Jan. 6, 2009 – Media reports suggest Samsung is chopping its chip investment plans by nearly 50%, but the company says it’s not so — at least, not yet.
Days ago the Korea Times, citing “a high-ranking Samsung source,” reported that the company is mulling a >50% reduction in 2009 semiconductor capex to 2T-3T won (roughly US $1.5B-$2.3B), far below its 2008 spending of 6.2T won (~$5B), which was below earlier plans of ~7T won (~$5.5B), due to overcapacity, rising inventories, slumping demand, and still-slumping chip prices. Total Samsung investments are expected to drop to 7T-8T won ($5.5B-$6.4B) from last year’s ~10T won (~$8B), according to another Samsung source.
The paper, which added that Hynix Semiconductor also has trimmed its 2009 capex plans in half (to 1T won/~$800M), noted that memory chip production is standardized and about 70% of memory firms’ costs are fixed, so cutting production won’t help as much; nevertheless Hynix has cut DRAM output by 20%-30% in the past month, and Japan’s Elpida is postponing its China plant startup to 2011.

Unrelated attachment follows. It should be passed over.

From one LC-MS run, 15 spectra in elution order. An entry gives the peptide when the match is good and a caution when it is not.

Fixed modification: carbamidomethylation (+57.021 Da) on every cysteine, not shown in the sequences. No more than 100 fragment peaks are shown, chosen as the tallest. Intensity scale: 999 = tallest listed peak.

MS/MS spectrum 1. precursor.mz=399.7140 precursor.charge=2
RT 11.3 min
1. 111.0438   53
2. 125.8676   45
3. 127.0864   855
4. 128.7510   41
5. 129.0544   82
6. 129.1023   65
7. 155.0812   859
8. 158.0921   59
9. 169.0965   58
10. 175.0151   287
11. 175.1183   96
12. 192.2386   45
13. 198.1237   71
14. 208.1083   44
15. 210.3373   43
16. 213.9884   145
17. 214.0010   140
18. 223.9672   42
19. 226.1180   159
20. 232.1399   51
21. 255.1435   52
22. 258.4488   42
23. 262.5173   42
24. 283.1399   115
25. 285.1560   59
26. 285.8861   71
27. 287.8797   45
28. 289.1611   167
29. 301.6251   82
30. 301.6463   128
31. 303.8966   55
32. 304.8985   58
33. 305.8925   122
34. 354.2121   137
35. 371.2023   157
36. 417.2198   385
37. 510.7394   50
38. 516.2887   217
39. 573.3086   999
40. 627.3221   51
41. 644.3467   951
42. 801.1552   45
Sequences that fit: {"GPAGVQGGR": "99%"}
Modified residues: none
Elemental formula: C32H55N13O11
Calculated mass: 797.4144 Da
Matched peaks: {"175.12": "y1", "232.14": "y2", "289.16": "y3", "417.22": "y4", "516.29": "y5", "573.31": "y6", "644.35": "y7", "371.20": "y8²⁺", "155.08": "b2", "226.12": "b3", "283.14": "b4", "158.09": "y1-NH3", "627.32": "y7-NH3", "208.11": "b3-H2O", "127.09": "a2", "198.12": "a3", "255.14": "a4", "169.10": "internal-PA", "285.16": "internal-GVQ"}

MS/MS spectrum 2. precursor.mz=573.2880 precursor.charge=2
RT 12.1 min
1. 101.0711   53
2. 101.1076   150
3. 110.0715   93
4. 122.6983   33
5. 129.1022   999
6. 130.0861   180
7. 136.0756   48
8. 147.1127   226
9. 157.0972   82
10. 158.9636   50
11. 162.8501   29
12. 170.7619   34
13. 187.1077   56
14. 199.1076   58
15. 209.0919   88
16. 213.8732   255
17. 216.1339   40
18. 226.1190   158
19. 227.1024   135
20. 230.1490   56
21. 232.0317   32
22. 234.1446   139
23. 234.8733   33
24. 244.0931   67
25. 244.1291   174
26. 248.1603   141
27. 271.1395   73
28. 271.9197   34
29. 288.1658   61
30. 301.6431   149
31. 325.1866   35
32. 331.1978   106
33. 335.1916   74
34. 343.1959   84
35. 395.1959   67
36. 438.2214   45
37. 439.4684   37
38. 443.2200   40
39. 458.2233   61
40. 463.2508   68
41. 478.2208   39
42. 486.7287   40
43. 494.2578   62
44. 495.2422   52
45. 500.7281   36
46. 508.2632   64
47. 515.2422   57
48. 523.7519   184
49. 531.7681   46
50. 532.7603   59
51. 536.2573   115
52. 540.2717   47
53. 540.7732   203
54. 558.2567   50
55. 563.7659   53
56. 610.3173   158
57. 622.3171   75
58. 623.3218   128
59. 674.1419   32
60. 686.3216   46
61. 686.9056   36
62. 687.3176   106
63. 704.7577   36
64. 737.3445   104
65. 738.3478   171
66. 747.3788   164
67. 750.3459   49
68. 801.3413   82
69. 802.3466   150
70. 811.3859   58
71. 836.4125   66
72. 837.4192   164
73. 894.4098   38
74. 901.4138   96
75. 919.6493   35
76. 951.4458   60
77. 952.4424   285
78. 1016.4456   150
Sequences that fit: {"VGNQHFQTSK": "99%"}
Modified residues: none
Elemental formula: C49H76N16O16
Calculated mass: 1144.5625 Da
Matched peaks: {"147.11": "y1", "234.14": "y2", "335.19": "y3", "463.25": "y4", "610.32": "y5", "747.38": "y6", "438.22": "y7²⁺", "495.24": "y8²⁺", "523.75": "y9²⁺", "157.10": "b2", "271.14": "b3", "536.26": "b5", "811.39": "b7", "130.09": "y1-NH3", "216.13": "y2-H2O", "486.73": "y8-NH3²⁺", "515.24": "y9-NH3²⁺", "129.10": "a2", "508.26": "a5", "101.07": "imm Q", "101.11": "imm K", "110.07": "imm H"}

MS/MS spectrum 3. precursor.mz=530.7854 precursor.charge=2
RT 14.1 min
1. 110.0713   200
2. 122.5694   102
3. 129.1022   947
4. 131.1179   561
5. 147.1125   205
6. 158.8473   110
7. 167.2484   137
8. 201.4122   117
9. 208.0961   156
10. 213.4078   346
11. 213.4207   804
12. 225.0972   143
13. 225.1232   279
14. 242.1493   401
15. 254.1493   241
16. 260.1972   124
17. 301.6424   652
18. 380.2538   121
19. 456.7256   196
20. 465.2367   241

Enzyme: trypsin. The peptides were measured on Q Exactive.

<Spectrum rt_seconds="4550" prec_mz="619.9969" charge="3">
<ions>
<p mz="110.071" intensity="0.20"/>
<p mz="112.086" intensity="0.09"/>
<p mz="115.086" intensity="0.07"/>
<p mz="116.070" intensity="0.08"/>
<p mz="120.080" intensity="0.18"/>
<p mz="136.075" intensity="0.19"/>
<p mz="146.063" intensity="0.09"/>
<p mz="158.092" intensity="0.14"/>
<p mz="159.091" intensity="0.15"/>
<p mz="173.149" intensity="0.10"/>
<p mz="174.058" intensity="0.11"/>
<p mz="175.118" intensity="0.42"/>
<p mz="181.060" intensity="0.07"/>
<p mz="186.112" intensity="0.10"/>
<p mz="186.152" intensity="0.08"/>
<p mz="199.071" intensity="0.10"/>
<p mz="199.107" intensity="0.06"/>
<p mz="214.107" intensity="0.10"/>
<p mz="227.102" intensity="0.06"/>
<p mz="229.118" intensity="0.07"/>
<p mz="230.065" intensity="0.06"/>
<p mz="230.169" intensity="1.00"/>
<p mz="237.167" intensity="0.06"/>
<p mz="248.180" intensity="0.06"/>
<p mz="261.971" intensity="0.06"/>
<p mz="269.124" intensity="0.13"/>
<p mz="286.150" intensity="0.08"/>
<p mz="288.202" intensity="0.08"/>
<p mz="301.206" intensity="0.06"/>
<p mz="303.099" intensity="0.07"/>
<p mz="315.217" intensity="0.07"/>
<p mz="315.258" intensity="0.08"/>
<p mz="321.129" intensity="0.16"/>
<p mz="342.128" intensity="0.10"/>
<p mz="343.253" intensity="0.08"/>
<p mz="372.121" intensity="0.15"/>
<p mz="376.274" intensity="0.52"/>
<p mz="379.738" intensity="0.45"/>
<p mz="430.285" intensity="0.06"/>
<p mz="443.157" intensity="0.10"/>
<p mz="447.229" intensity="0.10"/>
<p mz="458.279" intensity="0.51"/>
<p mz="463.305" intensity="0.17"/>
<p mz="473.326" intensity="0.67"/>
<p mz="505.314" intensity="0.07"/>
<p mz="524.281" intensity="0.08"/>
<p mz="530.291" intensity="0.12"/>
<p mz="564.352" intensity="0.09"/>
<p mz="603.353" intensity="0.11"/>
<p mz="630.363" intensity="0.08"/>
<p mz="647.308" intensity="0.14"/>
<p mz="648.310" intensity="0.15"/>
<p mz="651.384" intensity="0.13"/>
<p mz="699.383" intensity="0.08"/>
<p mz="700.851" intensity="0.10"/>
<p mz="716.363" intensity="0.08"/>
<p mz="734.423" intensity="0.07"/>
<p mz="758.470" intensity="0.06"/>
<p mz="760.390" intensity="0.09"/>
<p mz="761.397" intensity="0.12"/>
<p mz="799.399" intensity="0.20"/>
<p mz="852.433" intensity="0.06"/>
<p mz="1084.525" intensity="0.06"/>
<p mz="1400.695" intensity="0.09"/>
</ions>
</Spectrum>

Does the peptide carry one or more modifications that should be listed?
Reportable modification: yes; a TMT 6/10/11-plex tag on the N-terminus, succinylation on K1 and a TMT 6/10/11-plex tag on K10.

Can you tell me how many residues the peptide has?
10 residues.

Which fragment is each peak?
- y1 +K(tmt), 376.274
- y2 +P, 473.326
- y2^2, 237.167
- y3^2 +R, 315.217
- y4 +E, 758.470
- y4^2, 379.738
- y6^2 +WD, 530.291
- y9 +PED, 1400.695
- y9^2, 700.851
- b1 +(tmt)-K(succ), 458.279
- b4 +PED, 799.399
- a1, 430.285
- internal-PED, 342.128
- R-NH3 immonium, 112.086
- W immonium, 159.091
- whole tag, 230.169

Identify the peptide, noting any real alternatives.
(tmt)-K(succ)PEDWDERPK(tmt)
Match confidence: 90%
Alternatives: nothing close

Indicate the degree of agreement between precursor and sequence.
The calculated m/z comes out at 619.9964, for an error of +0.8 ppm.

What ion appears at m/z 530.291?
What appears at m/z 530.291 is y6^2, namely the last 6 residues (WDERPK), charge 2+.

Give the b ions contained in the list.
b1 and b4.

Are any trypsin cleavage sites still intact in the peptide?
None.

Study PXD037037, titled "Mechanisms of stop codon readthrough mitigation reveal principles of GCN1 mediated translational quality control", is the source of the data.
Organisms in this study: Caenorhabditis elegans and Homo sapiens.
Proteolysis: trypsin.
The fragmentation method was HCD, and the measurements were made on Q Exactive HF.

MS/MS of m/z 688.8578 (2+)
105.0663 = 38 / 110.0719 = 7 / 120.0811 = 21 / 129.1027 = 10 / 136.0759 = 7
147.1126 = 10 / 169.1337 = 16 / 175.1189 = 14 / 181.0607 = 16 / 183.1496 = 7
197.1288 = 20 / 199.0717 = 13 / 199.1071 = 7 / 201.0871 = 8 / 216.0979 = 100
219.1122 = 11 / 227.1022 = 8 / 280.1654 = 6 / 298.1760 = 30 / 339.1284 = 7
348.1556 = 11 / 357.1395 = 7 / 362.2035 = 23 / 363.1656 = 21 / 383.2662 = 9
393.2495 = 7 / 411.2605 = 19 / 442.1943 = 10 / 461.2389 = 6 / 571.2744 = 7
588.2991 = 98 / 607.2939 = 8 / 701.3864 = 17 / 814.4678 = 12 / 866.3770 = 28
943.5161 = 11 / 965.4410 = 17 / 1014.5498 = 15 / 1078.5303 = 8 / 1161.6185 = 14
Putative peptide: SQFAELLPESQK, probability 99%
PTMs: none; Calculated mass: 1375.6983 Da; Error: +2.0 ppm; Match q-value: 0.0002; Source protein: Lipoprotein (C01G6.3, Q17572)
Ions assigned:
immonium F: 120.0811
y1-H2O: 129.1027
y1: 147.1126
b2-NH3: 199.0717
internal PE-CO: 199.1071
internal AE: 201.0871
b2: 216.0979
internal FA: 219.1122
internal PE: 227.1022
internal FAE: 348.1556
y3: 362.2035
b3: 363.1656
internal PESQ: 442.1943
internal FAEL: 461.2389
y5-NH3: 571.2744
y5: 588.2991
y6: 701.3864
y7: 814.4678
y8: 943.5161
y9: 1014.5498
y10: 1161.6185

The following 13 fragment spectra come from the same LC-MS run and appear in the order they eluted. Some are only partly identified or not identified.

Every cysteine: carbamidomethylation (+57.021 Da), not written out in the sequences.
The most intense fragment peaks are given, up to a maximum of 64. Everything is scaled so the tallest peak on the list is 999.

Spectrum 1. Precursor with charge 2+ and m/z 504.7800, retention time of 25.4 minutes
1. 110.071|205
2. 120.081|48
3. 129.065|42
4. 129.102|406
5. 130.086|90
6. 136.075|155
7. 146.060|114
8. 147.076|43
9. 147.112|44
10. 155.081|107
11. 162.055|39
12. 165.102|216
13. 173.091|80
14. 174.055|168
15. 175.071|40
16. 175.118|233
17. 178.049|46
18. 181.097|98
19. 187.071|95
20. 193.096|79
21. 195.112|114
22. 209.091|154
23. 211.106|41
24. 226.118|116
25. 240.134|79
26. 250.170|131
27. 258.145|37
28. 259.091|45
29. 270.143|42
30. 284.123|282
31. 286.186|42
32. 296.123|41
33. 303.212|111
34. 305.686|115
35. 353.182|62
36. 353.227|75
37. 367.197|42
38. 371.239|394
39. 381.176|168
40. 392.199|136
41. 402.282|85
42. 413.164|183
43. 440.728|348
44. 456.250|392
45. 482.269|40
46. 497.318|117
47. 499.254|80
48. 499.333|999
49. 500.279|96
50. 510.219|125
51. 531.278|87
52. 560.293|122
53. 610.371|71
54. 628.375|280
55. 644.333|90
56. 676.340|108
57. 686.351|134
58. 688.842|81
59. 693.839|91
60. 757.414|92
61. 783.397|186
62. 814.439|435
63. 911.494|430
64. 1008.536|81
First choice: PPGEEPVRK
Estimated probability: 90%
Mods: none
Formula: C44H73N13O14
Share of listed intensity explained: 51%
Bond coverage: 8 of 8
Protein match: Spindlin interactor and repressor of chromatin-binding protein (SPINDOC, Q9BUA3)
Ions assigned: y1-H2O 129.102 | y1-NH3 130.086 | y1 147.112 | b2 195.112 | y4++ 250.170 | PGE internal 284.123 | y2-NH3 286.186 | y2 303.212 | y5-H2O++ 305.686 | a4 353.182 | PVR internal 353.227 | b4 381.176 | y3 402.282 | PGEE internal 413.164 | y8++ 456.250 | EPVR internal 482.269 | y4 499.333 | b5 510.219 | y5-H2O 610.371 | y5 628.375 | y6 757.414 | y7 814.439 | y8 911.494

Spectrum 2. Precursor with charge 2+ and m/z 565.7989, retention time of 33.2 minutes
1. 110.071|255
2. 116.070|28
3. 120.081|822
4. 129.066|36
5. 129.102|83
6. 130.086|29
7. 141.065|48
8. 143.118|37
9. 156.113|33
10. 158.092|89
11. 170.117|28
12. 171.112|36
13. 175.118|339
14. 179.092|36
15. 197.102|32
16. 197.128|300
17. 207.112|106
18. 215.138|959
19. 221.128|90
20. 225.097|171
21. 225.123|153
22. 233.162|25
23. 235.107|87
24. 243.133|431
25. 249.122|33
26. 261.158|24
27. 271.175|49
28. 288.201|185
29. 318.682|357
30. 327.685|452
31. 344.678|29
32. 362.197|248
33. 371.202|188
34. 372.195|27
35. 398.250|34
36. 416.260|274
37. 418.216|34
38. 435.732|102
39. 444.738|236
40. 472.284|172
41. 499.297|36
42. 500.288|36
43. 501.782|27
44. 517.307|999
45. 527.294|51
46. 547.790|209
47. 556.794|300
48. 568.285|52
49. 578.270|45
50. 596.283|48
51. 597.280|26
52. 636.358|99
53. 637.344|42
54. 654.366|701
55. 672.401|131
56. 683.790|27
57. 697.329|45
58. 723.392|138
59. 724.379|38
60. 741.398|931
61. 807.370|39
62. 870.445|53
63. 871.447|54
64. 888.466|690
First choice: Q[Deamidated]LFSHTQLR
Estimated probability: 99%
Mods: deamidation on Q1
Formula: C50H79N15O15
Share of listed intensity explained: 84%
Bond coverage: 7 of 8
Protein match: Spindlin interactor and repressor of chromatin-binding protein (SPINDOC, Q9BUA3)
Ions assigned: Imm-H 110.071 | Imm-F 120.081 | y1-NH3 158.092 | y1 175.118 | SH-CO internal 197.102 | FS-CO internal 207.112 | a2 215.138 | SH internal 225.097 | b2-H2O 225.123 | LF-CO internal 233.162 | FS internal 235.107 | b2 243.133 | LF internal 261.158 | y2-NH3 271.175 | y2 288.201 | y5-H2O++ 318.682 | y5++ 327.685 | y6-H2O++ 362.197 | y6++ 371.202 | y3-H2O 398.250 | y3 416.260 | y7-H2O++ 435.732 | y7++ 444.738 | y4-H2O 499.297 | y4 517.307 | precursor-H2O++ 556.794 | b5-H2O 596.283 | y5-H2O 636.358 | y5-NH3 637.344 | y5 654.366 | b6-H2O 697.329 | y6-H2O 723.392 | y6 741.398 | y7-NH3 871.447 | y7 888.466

However, reports of a capex cut may be premature if not erroneous. Chu-Woo-sik, Samsung’s EVP of investor relations, told Reuters that not only has no decision been made about 2009 investments, but “even if we had a plan it would be contingent on different economic scenarios that will be possible during this year.”
If Samsung does follow through on its reported cutback plans, that could actually help competitors by taking some pressure off, notes Digitimes, citing “unnamed DRAM makers” who point out that the firm’s capex surpassed the average in 2007-2008, and the new 2009 levels would be more in line with everyone else. “This implies that a consensus toward refining capital and improving operational efficiency has been reached among memory makers,” the paper notes.